In a press release yesterda, NVIDIA unveiled the industry's first Visual Computing Appliance, or VCA for short. And no, it's not a high-tech refrigerator for hardcore gamers.
Instead, according to the release, the gaming specialist's GRID-born VCA is a "powerful GPU-based system that runs complex applications" like those from Adobe Systems , Autodesk , and Paris-based Dassault Systemes, and then "sends their graphics output over the network to be displayed on a client computer."
What's more, to circumvent all the performance skeptics out there, NVIDIA had the foresight to make sure the device was certified and supported by its professional application partners, even going so far as to include encouraging quotes from each of the CEOs of Adobe, Autodesk, and Dassault Systems on its VCA product information page.
One more piece in the long-term puzzle
So why does this matter?
Aside from the fact that this rack-mountable wonder is a whole new bucket of awesome for all those hardworking folks in the IT trenches, it's also important to note that this product represents a significant step toward NVIDIA's quest to grab more low-hanging fruit in the IT budgets of small and medium-size businesses, which generally have limited resources in their IT infrastructure. Depending on the configuration, each device will be able to support up to either eight or 16 concurrent users.
I suppose NVIDIA's creation of a VCA geared toward small business shouldn't come as much of a surprise, especially considering the GRID platform previously only boasted graphics virtualization options geared toward the extreme ends of the user spectrum, from its enterprise solutions for large corporations to its consumer-oriented cloud gaming GRID service, which promises "high-quality, low-latency, multi-device gaming on any PC, Mac, tablet, spartphone, or TV."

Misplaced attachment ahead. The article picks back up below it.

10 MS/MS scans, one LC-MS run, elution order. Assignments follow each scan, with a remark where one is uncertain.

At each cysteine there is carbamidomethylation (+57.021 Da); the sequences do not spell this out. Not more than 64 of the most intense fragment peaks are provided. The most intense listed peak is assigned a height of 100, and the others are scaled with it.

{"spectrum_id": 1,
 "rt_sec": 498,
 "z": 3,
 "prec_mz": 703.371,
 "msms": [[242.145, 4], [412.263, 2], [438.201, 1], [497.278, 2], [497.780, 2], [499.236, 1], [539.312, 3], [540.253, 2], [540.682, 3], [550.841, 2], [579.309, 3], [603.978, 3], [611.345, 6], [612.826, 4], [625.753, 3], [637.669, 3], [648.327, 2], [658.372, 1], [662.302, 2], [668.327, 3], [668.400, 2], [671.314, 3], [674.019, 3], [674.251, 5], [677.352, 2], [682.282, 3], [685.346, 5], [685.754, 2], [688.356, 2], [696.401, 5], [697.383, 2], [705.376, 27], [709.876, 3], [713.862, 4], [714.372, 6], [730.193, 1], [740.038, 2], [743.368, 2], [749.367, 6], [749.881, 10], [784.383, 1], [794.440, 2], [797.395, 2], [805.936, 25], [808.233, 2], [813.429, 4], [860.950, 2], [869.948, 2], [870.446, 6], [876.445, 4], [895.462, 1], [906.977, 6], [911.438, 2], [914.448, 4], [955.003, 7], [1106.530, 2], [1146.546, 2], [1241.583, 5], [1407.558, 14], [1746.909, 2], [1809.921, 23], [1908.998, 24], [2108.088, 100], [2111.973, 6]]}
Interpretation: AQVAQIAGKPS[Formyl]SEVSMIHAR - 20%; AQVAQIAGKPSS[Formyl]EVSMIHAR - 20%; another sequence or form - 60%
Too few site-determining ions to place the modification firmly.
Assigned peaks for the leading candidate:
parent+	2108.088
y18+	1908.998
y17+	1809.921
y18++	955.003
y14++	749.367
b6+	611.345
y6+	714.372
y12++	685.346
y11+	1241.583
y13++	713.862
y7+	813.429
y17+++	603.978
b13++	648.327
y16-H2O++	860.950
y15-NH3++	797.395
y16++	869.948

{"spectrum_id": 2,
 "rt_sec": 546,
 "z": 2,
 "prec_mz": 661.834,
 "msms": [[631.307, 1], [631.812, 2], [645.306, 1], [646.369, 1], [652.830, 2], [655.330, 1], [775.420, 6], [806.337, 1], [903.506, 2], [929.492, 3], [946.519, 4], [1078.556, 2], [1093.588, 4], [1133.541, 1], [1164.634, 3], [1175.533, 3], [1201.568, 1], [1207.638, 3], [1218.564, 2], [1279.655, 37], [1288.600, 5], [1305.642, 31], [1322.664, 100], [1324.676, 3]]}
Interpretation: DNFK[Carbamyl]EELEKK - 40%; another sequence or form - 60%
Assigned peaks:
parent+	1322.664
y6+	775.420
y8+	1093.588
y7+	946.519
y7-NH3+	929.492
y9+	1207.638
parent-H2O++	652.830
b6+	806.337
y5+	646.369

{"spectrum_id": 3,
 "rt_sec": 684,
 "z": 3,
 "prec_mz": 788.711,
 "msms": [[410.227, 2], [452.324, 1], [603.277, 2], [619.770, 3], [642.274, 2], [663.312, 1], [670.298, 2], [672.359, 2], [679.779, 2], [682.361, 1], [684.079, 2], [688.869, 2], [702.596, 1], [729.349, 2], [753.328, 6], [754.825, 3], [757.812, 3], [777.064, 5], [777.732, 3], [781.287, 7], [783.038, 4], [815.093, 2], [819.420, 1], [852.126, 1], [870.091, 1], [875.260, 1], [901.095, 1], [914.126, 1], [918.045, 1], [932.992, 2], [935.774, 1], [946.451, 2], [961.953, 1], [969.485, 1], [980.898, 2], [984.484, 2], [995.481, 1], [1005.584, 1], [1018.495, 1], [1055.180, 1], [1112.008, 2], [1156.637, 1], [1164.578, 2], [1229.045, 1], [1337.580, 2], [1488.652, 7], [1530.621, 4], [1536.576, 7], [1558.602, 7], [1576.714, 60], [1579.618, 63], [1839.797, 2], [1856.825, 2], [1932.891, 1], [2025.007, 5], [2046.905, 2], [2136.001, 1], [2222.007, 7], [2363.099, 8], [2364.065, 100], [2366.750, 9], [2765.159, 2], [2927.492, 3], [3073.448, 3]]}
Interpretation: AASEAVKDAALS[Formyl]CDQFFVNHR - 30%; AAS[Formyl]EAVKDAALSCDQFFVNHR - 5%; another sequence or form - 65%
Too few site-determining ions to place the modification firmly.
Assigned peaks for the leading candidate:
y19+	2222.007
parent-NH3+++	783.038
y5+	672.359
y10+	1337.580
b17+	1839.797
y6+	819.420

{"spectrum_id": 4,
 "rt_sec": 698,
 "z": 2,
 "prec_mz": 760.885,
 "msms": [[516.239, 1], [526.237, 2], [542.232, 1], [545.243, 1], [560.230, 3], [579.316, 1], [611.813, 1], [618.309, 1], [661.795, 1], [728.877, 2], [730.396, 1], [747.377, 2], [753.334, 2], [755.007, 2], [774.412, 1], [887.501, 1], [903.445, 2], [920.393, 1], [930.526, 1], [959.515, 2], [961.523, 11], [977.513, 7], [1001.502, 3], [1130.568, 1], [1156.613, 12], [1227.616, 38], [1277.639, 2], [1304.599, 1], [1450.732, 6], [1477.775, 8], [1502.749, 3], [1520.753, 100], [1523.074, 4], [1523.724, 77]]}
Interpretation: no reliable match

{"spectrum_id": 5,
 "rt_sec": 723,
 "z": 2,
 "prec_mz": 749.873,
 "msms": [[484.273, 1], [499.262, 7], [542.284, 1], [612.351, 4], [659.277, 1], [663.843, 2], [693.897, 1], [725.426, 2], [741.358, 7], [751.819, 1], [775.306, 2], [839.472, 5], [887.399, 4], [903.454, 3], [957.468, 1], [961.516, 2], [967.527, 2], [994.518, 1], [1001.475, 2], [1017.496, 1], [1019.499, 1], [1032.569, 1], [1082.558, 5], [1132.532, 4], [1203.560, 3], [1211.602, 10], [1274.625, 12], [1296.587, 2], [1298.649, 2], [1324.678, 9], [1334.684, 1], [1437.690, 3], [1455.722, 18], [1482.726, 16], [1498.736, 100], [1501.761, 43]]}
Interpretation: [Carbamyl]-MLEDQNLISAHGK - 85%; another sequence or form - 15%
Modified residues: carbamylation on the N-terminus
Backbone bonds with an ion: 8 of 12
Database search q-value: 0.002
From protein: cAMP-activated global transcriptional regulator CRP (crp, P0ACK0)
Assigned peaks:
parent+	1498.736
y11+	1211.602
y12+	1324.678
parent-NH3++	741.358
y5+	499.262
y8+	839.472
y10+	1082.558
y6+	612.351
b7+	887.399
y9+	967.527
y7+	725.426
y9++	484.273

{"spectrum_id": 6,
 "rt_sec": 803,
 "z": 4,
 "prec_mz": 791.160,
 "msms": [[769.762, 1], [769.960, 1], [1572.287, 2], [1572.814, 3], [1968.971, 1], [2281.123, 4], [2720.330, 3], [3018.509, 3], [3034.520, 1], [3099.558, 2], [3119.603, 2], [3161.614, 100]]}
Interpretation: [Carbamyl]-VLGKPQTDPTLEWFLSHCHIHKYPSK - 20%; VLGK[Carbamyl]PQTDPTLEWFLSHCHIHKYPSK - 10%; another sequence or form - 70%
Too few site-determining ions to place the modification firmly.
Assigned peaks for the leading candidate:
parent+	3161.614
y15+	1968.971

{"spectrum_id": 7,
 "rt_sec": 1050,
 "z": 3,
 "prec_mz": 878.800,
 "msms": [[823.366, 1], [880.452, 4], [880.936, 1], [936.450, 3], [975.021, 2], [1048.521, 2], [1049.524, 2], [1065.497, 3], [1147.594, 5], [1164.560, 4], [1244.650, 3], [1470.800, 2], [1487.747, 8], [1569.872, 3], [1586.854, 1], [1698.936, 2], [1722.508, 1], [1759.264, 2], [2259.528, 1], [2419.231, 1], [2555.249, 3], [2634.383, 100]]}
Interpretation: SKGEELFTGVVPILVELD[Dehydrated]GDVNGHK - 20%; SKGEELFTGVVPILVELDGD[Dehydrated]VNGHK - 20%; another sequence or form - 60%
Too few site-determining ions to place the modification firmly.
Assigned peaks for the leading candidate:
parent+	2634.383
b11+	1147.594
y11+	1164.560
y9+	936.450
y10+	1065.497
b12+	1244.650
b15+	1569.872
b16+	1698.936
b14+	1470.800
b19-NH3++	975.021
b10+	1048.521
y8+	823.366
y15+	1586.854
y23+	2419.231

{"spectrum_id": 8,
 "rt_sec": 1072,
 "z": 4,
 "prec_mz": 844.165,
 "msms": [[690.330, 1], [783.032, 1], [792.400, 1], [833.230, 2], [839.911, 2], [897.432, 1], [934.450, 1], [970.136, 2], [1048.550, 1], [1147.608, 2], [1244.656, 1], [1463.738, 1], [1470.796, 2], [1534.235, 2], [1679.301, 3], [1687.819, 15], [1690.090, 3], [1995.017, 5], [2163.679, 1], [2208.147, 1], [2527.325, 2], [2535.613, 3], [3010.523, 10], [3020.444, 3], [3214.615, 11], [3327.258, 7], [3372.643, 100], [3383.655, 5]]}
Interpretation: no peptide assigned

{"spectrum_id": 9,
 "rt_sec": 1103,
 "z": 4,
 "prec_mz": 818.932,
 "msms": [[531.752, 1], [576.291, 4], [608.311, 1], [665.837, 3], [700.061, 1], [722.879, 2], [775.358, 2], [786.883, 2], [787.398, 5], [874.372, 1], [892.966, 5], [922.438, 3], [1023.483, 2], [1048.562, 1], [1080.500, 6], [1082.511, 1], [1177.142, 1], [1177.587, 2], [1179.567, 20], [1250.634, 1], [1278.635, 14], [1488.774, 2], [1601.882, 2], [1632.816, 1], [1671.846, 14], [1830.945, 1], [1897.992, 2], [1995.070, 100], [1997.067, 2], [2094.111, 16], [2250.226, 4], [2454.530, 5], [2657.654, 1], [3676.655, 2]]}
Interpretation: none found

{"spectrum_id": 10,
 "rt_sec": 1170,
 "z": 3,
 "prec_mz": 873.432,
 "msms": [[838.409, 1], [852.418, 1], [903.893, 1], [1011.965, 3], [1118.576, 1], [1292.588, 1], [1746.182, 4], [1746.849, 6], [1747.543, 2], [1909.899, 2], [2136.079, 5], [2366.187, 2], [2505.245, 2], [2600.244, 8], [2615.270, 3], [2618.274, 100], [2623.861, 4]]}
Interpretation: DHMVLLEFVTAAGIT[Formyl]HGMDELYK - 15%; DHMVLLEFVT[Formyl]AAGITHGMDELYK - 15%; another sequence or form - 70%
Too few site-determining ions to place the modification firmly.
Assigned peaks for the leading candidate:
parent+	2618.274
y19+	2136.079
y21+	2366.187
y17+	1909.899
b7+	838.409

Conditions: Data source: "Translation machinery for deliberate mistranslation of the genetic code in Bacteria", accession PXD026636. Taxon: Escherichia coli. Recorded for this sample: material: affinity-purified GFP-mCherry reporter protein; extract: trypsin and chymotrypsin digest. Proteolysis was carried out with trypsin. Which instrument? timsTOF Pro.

Of course, not all of us are convinced that NVIDIA's long-term vision is entirely valid, especially when we recall the company's semi-confusing motives behind its recent unveiling of Project Shield, the company's yet-to-be-released, Tegra 4-powered portable gaming device.
Even so, as I wrote last month, I'm convinced long-term investors can rest assured knowing that, regardless of whether any given product is deemed a successful in its own right, each of them has a place as part of NVIDIA's ambitious plans to "build on its gaming roots to be come a one-stop shop for all things graphics and image processing."
Foolish final thoughts
I've held my shares of NVIDIA for nearly three years now and have no plans of selling anytime soon -- especially given its 2.4% dividend yield with the stock trading at less than 14 times trailing earnings. When you back out NVIDIA's more than $6 per share in cash (as of the end of last quarter), that multiple drops to a mouthwatering 7.1 times trailing earnings.
If you ask me, that's cheap by any measure, especially for a company with as much long-term potential as NVIDIA.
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This article was originally published as Is NVIDIA's Visual Computing Appliance a Game-Changer?on Fool.com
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